6. Every female Chinese immigrant was required to live on the same estate with her husband, or with her father if she was single, and would not work unless she agreed.
These terms were discussed with the Chinese immigrants who signed agreements with the recruiting agents in China before they departed for Guyana.
The first batch of Chinese were assigned to Plantation Blankenberg, West Coast Demerara, and to other estates on the West Bank Demerara. Those who arrived later were distributed to other estates, including to a few in Berbice and Essequibo.
Working conditions were relatively good on most of the estates, but some Chinese labourers complained from time to time of ill-treatment.
The Chinese came from many regions and they spoke different dialects.
They also had varying skills and religious beliefs. Many of them were social outcasts picked up from the streets while others emigrated to escape misery and war. But they were concerned about maintaining their language and forms of their culture, and some of them, who had a relatively good level of education, organised night schools on the sugar plantations to teach the boys writing and singing.
A labourer who completed his contract was offered the option of renewing it, or a sum of $50 as a partial payment for a return passage to China. Very few Chinese opted to leave Guyana, but those who did so travelled on the ships that transported back to India those Indians who decided to leave Guyana on the completion of their indenture. Those Chinese who left were not only agriculturalists; some of them had worked as doctors.
There were also some Chinese immigrants who were not interested in working as sugar cane farmers because they felt the pace of work was too demanding. In May 1860 several of them left their estate (near to Georgetown) and marched to the city to protest their working conditions to James Crosby, the Immigration Agent General. At La Penitence they were stopped by mounted police who beat them with their staffs and forced them to turn back.
Those who did not want to work on the plantations had the options of buying their way out of their contract, escaping from the estates, or committing suicide. The first option was expensive since the labourers were earning only $4 a month.
There were many cases of Chinese who escaped from the estates. Many of them managed to reach Charlestown which was becoming the local “Chinatown”, but they were eventually caught and imprisoned for 30 days and returned to their places of work from where they usually escaped again.
There was also an unusually high rate of suicides among Chinese men but it could not be determined if a dislike of plantation work was the cause.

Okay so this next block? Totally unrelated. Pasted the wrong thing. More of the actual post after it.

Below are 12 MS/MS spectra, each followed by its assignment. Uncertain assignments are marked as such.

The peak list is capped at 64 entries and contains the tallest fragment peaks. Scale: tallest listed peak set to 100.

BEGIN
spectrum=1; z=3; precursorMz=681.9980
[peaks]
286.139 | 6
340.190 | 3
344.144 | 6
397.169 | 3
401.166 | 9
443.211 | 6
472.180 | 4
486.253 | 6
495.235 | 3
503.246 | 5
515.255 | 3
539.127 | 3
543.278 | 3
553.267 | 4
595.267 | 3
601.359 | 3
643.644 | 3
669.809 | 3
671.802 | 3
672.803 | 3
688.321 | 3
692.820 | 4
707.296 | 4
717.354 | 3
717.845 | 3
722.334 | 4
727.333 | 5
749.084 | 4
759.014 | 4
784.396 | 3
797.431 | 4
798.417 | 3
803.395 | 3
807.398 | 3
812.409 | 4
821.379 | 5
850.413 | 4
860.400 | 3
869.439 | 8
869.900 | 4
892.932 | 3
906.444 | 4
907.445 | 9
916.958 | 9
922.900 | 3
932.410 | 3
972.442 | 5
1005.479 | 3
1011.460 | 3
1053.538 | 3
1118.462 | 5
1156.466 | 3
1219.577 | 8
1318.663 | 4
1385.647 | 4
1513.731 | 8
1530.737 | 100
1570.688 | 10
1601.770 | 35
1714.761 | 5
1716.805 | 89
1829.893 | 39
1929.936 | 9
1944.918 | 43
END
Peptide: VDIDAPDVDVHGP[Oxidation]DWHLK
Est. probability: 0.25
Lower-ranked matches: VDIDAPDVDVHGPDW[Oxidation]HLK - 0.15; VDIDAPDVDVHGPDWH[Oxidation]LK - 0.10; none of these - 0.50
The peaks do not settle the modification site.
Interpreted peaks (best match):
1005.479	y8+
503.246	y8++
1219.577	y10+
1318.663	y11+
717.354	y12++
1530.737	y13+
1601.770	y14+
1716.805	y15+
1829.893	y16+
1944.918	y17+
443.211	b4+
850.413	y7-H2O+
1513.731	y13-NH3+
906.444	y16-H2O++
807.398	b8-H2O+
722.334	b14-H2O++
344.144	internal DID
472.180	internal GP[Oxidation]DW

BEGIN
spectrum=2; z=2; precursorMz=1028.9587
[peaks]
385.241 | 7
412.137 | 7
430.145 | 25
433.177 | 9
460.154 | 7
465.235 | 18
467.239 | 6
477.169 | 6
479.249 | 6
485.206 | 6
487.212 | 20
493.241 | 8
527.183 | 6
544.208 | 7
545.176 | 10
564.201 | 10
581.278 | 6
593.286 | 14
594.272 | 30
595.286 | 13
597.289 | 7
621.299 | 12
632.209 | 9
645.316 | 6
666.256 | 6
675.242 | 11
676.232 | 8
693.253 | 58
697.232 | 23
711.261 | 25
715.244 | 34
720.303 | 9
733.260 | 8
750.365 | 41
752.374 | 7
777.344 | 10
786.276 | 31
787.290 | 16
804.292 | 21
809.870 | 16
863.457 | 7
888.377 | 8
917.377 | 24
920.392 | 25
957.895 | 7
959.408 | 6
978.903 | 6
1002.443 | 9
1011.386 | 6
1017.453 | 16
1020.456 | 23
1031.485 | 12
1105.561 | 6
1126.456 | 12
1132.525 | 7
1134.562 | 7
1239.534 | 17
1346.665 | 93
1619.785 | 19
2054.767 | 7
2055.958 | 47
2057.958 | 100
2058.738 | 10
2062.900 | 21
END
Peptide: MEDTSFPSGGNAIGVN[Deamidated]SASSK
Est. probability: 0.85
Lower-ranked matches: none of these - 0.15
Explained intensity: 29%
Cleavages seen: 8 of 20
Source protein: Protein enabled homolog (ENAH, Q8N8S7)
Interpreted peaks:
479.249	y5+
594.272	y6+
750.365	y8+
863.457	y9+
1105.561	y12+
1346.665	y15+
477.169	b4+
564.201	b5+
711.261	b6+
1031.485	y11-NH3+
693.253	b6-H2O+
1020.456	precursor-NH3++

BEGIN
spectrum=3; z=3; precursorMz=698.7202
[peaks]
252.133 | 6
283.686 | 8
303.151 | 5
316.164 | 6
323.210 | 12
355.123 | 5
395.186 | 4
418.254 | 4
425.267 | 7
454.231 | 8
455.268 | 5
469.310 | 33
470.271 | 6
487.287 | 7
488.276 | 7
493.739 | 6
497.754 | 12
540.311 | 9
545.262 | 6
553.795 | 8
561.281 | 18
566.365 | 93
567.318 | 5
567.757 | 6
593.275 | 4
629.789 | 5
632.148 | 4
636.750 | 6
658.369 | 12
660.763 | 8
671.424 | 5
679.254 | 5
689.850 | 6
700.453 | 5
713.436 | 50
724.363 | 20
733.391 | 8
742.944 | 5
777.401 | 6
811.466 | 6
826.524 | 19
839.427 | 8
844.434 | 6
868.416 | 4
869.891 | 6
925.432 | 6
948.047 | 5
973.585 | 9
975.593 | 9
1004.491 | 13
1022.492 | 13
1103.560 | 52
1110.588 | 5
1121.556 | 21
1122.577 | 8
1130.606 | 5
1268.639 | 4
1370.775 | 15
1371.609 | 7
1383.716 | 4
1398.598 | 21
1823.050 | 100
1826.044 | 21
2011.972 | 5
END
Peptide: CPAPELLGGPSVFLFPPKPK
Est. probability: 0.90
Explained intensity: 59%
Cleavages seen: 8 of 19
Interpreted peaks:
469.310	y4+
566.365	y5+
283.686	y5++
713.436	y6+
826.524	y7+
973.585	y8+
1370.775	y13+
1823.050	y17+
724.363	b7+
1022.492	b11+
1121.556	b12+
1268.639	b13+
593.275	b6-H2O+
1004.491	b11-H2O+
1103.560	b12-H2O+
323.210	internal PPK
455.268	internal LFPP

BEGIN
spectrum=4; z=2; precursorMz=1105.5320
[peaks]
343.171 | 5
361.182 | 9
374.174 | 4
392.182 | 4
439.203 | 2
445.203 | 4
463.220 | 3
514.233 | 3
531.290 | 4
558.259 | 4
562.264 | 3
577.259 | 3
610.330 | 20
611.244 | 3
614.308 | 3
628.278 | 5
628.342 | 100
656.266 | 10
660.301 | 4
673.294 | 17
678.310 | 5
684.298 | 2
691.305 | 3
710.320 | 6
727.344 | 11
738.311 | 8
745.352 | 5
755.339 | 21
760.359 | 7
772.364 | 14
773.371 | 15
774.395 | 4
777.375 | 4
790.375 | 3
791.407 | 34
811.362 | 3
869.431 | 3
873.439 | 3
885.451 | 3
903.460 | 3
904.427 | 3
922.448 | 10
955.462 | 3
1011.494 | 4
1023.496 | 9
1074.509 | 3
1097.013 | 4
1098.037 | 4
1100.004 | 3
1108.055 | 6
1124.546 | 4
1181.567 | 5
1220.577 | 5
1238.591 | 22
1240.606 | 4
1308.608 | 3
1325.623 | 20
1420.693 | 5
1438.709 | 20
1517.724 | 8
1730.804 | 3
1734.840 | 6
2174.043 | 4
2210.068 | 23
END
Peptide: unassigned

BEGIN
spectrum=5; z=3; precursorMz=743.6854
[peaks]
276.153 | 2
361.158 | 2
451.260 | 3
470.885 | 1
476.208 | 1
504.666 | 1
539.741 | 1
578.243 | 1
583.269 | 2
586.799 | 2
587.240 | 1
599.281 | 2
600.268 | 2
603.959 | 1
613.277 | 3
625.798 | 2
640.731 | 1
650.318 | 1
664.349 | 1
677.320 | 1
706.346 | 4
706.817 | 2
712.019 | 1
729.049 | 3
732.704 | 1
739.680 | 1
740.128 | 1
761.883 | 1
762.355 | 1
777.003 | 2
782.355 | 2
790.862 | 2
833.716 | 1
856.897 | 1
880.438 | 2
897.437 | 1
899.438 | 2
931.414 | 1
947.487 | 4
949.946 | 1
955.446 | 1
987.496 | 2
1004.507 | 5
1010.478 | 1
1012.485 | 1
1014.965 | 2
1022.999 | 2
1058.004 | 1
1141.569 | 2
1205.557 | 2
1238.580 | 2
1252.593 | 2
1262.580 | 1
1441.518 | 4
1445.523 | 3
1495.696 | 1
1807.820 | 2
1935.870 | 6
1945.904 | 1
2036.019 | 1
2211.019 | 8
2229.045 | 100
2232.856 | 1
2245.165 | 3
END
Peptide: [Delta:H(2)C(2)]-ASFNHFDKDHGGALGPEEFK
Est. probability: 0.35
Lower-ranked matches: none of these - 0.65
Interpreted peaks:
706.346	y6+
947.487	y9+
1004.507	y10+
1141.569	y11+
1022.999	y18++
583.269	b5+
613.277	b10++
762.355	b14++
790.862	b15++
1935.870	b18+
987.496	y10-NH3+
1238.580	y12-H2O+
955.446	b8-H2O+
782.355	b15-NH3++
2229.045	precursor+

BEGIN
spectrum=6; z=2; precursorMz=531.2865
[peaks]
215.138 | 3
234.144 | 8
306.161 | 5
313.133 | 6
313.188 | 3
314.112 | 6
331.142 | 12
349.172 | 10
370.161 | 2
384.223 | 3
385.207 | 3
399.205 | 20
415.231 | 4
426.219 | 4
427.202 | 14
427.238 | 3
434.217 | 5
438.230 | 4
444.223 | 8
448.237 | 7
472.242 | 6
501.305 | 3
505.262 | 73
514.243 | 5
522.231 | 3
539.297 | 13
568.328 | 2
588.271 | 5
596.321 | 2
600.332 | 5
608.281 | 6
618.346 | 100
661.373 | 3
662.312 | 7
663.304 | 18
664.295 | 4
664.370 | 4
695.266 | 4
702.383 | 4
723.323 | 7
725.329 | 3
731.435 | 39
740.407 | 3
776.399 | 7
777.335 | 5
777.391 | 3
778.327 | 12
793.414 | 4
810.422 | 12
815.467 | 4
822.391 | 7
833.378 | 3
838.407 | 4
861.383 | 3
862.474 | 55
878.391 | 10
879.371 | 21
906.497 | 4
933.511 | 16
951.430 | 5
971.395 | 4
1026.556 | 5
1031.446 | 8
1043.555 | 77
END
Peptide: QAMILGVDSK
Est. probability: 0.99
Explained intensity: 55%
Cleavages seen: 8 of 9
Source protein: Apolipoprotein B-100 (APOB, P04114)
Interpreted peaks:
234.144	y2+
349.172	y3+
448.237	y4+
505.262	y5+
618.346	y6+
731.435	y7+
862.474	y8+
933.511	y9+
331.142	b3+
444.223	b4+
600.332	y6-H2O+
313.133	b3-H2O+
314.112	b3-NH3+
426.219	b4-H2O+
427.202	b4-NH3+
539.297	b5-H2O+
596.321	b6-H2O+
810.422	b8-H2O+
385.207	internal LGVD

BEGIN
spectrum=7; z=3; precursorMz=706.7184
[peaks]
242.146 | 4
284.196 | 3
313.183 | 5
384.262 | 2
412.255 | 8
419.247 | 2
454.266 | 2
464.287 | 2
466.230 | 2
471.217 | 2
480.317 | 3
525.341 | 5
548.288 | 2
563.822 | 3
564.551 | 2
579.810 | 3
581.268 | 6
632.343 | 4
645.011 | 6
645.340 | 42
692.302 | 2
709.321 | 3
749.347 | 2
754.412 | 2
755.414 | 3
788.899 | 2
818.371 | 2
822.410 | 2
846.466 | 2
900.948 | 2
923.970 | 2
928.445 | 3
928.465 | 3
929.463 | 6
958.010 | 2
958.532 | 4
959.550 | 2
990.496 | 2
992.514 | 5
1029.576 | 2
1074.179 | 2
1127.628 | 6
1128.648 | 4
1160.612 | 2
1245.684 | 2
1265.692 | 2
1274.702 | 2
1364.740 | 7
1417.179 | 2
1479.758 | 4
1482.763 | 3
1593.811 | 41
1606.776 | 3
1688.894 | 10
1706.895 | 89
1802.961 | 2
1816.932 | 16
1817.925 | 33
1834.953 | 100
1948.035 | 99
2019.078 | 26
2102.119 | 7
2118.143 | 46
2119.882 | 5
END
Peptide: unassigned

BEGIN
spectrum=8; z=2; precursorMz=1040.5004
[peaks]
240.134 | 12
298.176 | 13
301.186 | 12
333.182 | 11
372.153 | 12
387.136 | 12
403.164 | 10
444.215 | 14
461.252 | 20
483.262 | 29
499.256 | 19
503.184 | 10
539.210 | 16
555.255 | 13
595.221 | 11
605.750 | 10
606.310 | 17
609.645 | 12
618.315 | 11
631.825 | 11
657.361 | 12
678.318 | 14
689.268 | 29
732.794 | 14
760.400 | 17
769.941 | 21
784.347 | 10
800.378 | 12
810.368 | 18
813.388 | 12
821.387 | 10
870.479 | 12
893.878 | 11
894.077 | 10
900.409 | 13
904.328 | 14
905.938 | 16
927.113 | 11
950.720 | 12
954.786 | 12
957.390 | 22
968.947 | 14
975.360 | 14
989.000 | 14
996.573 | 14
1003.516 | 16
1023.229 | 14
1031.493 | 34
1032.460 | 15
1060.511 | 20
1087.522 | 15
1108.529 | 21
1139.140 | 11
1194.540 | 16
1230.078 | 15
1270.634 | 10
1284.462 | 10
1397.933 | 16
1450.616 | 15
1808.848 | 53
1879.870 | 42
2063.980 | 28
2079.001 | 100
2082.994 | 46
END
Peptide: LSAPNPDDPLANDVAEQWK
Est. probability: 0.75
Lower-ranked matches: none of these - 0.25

The immigrants’ traditional food, rice, was imported but it was very expensive. Plantains soon became a chief source of food. There were many incidents of Chinese labourers stealing plantains from farms owned by Portuguese and Africans, and those who were caught were brought before the court and punished by flogging. Later, some Chinese planted rice on small plots, but since Indians who were already cultivating rice expanded their production, the Chinese resorted to purchasing their supplies from them. The Chinese, like many Indians, used their savings to purchase land from African landowners. They were also astute businessmen and, by the 1880s, had established themselves in business, particularly in operating grocery stores in the rural villages and also in Georgetown and New Amsterdam. They also established laundries and restaurants in the two towns.
(Retrieve from http://www.guyana.org/features/guyanastory/chapter56.html)
Their Descendants By 1900 the Chinese population in British Guiana had dwindled to 2,919 since the majority of Chinese at that time preferred to marry people from their own country but there were too few Chinese women available. Many also left the colony to seek their destiny in other countries, particularly French Guiana, Surinam and Trinidad.
(Trev Sue A Quan, Cane Reapers, Retrieve from:http:// www.rootsweb.com)
In the post-indentureship era, there has been considerable human, social, industrial, political and national development as Guyana advanced as a nation. The Chinese factor has been important. Some of the areas of Chinese contribution and influence are well known, while others are fairly unsung, or have remained in the margins of national consciousness. The post and extra-plantation experience of the former indentured workers, both those who completed their contracts and those who ran away from them, are very varied. Many, after leaving the estates, went into commercial activities, to the point where they developed a high reputation as shopkeepers, to the point of stereotype. But this went on to become a substantial contribution to commerce and entrepreneurship. As Chinese descendants moved into the professions, they made contributions to law and education, as well as politics. In cultural areas, contribution to cuisine has always been most famous. A major contribution has been in the world of sports. Chinese Guyanese once dominated the field of hockey, especially throughout the 1950s, 60s, 70s and up to the 1980s. They were foremost in the clubs, the national competitive leagues and overshadowed all other ethnic groups in the national hockey teams. Guyana was very well represented in those years. National teams dominated by players of Chinese descent led Guyana to Caribbean regional championships. The country spent a long time at the top of the sport in the Caribbean.